Some people would be better off claiming their Social Security benefits as early as possible, while others would do better to delay. When should you claim your benefits? You might want to use the Goldilocks story as your guide: Instead of getting porridge that's too cold or too hot, get the one that's just right. And instead of filing for Social Security at 62 or at 70, claim that valuable retirement income on time.
Here's a closer look at just what "on time" means, in the world of Social Security, and why you might want to file for your benefits then.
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What's "on time"?
Anyone who plans to retire one day and who is entitled to some Social Security benefits needs to understand the "full retirement age" concept. That's the age at which you can start collecting the full benefits to which you're entitled.
It's important to know that age because it's likely to be a key part of your Social Security strategizing. The full retirement age used to be 65 for everyone, but it's now 66 or 67 (or somewhere in between) for most people. Check out the table below to see what your full retirement age is:
The effect of claiming early or late
No matter what your full retirement age is, you can start collecting your Social Security benefits as early as 62 and as late as 70. Starting early will give you smaller checks, while delaying will beef up your checks. The table below shows what percentage of your full benefits you'll receive if you start collecting at various ages:
As an example, then, if your full retirement age is 67 and you start collecting at 63, you'll receive 80% of what you would have received if you had started on time, at 67. What would have been, say, a $2,000 check will become a $1,600 one. Meanwhile, if you delay from 67 to 69, your checks will be about 116% of their full-retirement-age size. That would turn a $2,000 check into a $2,320 one.
Here's the kicker, though: If you live an average-age life, you'll come out about even, no matter when you start collecting. After all, starting early will give you smaller checks -- but many more of them. And vice versa.
Now let's look at why starting to collect on time instead of early or late might make sense for you:
Reason 1: You need the money
Many retirees don't get the luxury of deciding to delay starting to collect Social Security benefits. They simply need income as soon as possible, perhaps because they ended up retiring earlier than planned due to an illness or job loss.
According to research by ProPublica.com, "More than half of older U.S. workers are pushed out of longtime jobs before they choose to retire, suffering financial damage that is often irreversible." The 2018 Transamerica Retirement Survey of Retirees agrees with that number, finding that 56% of retirees retired sooner than they'd planned to, with 24% of them citing a job loss and 47% citing health- or family-related causes.
If you retire earlier than expected, there's a good chance that you haven't managed to accumulate the amount of money you need for retirement -- in which case any available Social Security income may be critically necessary. If that's the case for you, though you may have been planning to delay starting Social Security until age 70, you may want or need to start the checks coming around your full retirement age (if not a bit sooner).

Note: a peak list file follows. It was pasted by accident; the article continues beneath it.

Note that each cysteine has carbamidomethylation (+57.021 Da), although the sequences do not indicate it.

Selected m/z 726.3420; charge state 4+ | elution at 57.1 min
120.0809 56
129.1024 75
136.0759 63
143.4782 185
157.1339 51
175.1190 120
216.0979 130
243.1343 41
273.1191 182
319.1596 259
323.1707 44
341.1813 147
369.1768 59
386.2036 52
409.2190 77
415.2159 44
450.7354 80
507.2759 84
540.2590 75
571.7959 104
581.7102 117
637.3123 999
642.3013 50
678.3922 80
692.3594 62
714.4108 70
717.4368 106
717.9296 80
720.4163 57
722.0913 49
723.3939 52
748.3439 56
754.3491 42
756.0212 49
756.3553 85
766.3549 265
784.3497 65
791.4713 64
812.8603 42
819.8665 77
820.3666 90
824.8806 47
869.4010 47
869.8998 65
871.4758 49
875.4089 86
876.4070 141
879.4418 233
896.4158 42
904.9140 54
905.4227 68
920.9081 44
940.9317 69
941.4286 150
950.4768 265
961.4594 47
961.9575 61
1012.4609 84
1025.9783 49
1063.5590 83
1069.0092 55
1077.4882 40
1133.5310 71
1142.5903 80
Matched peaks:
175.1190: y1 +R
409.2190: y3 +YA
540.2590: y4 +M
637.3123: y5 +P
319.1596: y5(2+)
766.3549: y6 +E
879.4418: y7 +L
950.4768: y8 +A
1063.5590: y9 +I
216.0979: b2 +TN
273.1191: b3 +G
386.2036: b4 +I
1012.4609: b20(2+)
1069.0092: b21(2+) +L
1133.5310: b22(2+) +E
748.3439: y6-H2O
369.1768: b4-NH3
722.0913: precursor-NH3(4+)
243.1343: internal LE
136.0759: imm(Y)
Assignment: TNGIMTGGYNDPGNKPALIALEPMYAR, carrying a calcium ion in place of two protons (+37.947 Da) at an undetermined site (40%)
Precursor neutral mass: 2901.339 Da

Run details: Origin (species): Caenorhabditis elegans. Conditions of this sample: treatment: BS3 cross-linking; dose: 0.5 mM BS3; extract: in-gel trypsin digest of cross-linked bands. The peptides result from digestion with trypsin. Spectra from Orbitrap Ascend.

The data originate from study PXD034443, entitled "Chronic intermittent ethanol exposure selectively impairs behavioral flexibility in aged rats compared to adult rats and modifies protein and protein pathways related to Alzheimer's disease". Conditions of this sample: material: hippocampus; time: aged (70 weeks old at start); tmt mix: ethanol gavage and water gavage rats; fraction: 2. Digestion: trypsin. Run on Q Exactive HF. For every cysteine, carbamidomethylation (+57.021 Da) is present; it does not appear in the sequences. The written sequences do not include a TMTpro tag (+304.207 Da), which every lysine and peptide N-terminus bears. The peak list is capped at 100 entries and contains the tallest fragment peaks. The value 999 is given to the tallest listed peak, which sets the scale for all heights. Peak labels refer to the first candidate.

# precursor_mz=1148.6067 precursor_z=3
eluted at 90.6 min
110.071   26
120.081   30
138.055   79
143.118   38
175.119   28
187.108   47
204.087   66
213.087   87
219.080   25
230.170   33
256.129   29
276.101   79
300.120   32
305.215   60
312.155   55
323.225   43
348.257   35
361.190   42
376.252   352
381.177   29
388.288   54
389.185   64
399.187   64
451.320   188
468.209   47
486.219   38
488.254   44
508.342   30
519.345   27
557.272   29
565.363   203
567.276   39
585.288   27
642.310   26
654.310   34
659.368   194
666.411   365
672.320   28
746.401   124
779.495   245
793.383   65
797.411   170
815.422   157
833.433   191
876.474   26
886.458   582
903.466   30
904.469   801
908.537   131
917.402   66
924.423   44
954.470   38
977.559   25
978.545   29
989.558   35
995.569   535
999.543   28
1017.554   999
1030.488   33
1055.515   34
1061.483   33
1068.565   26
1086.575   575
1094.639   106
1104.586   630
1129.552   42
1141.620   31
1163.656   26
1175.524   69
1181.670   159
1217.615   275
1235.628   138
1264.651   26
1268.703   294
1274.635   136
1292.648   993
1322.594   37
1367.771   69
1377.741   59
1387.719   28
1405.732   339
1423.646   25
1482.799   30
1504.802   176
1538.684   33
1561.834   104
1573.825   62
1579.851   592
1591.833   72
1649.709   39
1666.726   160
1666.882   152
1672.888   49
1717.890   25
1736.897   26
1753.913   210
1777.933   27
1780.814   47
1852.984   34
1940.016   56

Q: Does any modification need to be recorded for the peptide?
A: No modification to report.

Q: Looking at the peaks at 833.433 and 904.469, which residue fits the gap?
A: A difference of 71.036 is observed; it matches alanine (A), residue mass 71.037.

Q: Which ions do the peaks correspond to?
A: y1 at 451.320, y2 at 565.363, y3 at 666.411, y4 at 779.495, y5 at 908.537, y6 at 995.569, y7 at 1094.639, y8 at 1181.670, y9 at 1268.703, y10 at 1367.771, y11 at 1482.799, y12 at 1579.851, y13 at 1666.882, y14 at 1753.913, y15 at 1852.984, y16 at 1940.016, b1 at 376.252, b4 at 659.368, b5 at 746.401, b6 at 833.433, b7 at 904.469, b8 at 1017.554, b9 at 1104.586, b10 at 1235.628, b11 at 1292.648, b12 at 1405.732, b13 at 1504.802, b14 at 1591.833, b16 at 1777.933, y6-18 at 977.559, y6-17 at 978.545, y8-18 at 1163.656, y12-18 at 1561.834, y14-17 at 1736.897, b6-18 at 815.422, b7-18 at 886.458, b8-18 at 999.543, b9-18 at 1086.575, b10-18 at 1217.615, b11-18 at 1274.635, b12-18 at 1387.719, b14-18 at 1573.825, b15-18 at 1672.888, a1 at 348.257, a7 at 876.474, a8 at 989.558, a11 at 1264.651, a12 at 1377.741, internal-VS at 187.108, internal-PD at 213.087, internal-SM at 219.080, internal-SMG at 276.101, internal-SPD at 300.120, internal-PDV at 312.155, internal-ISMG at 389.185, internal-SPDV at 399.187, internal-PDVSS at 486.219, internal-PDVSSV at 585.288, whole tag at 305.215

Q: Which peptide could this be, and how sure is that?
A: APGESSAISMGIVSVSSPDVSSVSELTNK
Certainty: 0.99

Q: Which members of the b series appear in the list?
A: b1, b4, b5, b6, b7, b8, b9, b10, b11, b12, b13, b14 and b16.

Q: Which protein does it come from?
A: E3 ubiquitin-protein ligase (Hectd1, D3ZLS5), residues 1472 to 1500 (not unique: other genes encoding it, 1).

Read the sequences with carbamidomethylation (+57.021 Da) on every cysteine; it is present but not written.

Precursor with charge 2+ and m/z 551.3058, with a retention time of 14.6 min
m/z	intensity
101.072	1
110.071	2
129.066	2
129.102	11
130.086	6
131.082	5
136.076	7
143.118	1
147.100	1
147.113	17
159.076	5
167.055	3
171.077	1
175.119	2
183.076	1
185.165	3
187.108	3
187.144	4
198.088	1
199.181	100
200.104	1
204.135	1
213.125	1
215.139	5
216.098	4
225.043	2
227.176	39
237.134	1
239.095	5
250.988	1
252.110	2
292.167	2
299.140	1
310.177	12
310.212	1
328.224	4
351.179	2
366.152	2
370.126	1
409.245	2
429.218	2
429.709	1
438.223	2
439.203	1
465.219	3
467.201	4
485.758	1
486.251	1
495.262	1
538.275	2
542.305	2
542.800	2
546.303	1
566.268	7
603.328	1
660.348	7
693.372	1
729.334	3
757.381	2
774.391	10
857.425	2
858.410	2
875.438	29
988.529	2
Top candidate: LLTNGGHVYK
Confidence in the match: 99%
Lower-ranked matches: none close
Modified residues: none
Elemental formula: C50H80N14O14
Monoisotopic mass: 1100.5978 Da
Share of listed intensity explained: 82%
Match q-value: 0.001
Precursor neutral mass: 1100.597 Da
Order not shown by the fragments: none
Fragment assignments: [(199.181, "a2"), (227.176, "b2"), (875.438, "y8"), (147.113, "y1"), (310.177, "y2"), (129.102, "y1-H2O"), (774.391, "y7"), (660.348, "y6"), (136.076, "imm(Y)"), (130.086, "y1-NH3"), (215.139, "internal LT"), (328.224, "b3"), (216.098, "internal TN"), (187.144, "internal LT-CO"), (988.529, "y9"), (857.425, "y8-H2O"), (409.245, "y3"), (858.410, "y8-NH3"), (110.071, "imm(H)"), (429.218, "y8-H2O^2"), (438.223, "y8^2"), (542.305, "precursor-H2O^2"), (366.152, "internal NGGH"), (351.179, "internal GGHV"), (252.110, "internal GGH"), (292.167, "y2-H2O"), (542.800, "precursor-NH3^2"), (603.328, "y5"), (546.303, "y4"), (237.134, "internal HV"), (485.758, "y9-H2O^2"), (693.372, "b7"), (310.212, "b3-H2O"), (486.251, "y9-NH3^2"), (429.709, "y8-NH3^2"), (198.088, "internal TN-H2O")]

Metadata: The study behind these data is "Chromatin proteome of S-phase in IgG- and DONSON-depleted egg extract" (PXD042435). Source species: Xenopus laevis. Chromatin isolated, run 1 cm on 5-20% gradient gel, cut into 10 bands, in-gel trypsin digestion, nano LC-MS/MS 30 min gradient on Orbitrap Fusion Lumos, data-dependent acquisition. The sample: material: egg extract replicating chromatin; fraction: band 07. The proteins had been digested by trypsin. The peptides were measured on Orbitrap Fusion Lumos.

Reason 2: You don't need the money right now
Another reason to start collecting at your full retirement age is because you're among those who don't need to start collecting early. If you have enough to live on from age 62 to your full retirement age, wait until then to start collecting -- and consider delaying even longer if you comfortably can.
That might seem pointless, since those of average-length lives will collect about the same total benefits no matter when they start, but there are some other considerations, such as spousal strategies.
For example, you and your spouse might start to collect the benefits of the one with the lower lifetime earnings record on time or early, while delaying starting to collect the benefits of the higher-earning spouse. That way, both of you get some income earlier, and when the higher earner hits 70, you can start those extra-large checks flowing, giving you both a lot more income.
Also, when one of you dies, the other gets to collect only one of those two benefit checks, and will of course want the bigger one. Thus, if you both managed to make the higher earner's check as big as possible, the surviving spouse can end up with those big checks. (Widows and widowers are often able to receive 100% of their late spouse's benefit instead of their own, which is another reason to not start collecting too early.)
Reason 3: Your inflation adjustments will be bigger
A third reason to bypass those smaller checks you get from starting to collect Social Security checks early is inflation. Benefit checks get inflation adjustments over time -- though not always every year. The increases are often modest -- and don't necessarily cover actual increases in many seniors' costs of living.
The increase for 2019 was 2.8%. The bigger your benefits are when you start collecting them, the more dollars you'll get from each inflation adjustment. So if you were collecting a $2,000 check every month in 2018, your 2019 checks would be $2,056. If you'd managed to wait a few years before filing for your benefits and you ended up with checks of $2,480 in 2018, then the 2.8% increase would have bumped your total up by $69 to $2,549.
The more you learn about Social Security, the better decisions you can make regarding it -- and the more money you can get out of the system you've been paying into for so long.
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